AAOS believes that orthopaedic surgeons are the most qualified providers of musculoskeletal patient care. Consistent with an orthopaedic surgeon's education, training and experience this includes operative and nonoperative foot and ankle. Also, orthopaedic surgeons can function as cost-effective primary care providers for foot and ankle care in any health care delivery models.

The Position Statement outlines the attributes of board-certified orthopaedic surgeons and states that any specialty or provider group seeking surgical privileges should have one national surgical board and a uniform certification process, with examinations, like that found in orthopaedic surgery. Also, AAOS believes that the official surgical board should be recognized by the American Board of Medical Specialties, or equivalent, for the given specialty or provider group.

The AAOS position is that any specialty or provider group seeking surgical privileges should, through its nationally-recognized accrediting body, possess uniform surgical residency requirements, and a system of accredited residency programs leading to Board certification, like that found in orthopaedic surgery. Further, AAOS believes the official surgical board should be recognized by the American Board of Medical Specialties, or equivalent, for the given specialty or provider group.

The statement says that any specialty or provider group seeking surgical privileges should through its nationally-recognized accrediting body, possess uniform surgical residency requirements, and a system of accredited residency programs, leading to Board certification, like that found in orthopaedic surgery.

A Position Statement on "Health Care Plan Accountability," also approved by the board, observes that some federal protections are necessary to restore the physician-patient relationship, preserve the patient's choice of physician a nd enhance access to specialty care. Equally important, AAOS believes that all health care plans must be held accountable for their actions, plan procedures and requirements and coverage deci-sions that may adversely affect their enrollees. The AAOS supports requiring every health plan to provide for, or submit to, a binding expedited, independent external appeals mechanism or review for coverage deci-sion-mak-ing and grievances against the plan.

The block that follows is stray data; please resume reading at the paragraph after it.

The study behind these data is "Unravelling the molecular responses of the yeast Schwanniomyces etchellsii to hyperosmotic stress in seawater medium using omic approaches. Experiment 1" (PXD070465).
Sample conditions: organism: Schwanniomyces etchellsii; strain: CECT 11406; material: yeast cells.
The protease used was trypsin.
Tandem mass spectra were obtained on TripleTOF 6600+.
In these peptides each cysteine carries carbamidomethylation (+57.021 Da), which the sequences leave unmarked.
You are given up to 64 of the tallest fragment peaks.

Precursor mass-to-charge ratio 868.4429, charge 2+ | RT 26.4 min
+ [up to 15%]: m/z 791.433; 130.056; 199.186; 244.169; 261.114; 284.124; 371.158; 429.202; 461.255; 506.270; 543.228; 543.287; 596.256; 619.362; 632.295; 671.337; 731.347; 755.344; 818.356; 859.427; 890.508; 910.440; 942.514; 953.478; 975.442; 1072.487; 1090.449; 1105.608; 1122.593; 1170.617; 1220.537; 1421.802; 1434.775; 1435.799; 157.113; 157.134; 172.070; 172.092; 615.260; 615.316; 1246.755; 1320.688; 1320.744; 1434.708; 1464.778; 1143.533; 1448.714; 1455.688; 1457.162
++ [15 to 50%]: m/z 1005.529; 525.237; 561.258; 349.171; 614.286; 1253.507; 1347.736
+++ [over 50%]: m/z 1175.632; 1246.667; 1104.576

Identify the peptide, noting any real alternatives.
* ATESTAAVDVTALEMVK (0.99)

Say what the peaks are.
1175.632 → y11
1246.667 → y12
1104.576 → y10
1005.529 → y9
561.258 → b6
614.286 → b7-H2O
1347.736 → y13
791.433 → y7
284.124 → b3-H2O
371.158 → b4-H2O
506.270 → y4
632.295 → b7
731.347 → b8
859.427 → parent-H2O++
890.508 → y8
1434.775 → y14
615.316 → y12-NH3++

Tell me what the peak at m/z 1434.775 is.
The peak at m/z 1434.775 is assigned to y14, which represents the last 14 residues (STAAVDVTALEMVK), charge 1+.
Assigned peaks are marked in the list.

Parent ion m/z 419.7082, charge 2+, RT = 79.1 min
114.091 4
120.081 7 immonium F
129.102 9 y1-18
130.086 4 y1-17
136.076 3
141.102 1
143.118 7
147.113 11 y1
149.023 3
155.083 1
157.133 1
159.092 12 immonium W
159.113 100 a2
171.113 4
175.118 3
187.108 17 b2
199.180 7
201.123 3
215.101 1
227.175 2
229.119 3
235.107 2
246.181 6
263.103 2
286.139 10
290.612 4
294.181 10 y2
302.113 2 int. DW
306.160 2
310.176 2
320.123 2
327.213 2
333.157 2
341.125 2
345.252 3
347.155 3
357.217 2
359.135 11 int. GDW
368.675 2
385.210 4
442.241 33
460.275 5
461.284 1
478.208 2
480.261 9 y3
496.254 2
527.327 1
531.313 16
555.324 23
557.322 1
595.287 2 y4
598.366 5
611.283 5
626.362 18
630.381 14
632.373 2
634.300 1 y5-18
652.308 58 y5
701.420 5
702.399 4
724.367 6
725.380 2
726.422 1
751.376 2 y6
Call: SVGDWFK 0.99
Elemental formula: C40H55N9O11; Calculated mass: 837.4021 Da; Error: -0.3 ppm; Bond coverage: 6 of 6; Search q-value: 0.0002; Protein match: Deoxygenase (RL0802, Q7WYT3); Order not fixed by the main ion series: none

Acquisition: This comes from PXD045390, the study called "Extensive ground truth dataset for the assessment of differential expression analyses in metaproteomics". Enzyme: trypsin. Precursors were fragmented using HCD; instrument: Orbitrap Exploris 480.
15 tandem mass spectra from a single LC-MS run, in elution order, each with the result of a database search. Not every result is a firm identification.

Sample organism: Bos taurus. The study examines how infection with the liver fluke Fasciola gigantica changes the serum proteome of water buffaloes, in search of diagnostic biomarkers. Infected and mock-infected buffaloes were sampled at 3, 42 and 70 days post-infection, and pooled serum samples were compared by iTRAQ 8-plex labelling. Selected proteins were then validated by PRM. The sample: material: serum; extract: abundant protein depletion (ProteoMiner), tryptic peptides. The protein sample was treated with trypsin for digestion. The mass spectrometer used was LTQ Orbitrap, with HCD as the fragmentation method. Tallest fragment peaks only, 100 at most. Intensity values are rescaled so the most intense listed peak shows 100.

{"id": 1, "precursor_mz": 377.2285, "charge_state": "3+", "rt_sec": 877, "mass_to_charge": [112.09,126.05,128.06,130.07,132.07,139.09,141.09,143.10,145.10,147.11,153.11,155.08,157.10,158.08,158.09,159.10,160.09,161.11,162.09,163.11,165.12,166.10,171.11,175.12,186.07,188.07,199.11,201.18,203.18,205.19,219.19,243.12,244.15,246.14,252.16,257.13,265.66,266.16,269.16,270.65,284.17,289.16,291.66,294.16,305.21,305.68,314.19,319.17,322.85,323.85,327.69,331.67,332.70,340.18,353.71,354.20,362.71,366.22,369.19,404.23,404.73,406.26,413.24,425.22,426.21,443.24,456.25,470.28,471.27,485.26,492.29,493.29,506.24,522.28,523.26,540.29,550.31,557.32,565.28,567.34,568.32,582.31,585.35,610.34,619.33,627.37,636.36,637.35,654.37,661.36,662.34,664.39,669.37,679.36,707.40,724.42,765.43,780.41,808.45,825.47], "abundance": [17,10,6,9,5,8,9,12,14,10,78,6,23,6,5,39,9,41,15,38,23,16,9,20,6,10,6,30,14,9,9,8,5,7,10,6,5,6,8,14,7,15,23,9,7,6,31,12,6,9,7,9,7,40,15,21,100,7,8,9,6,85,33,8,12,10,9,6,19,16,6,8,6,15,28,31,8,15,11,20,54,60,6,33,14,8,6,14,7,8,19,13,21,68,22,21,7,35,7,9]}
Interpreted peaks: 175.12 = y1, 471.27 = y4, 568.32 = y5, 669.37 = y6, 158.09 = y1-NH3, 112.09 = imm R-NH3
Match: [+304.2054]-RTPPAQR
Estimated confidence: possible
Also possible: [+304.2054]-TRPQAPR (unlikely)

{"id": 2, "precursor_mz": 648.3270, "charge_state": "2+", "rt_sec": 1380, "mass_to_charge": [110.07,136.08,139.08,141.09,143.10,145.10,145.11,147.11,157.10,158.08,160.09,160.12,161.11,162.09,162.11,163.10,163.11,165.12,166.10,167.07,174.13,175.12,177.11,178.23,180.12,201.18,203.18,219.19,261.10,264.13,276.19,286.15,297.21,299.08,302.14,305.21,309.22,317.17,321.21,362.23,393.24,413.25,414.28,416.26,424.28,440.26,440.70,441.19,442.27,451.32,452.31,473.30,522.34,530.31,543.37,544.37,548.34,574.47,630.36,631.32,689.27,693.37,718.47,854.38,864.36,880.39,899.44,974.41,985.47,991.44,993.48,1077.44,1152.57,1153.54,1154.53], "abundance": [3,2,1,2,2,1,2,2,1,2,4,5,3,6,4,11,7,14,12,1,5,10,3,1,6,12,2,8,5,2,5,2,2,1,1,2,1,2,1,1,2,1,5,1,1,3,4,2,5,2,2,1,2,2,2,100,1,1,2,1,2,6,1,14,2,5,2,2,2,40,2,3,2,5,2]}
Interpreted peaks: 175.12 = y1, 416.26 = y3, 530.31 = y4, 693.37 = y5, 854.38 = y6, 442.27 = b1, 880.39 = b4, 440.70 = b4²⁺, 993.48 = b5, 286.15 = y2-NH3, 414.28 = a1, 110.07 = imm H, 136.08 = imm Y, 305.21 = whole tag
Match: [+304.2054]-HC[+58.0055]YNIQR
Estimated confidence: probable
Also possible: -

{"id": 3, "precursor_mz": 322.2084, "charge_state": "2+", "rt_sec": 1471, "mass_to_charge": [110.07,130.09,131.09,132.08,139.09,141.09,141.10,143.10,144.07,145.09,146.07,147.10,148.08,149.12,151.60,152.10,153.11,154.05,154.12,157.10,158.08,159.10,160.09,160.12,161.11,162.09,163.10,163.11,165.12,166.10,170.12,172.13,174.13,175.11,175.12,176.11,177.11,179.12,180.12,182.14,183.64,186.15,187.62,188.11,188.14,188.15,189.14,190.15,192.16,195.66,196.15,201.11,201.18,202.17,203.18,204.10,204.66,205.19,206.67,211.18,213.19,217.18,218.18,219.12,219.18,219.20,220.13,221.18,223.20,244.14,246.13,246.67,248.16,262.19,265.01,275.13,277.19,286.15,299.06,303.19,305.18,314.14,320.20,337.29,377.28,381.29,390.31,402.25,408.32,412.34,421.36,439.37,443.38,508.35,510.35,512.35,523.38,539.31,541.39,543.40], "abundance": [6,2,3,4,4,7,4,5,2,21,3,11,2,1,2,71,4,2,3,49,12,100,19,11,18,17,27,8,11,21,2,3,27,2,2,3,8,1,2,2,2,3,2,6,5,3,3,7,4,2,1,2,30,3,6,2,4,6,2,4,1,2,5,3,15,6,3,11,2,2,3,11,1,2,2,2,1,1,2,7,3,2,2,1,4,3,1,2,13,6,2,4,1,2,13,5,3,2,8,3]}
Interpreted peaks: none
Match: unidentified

The board also approved becoming sponsoring member of the Intersocietal Commission for the Accreditation of Magnetic Resonance Laboratories (ICAMRL). This will give orthopaedic surgeons an alternative to the accreditation program of the American Col-lege of Radiology (ACR). AAOS learned that Aetna Insurance company was considering making the accreditation and credentialing under the ACR program, a precondition for receiving reimbursement. A review of the ACR program, indicated that it would be very difficult, if not impossible, for nonradiologists to pass.

The board also revised the Position Statement "Performance and Interpretation of In-Office Radiographic Studies by Orthopaedic Surgeons," to include alternative imaging techniques, including CT, DEXA and MRI.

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Last modified 15/March/2000 by IS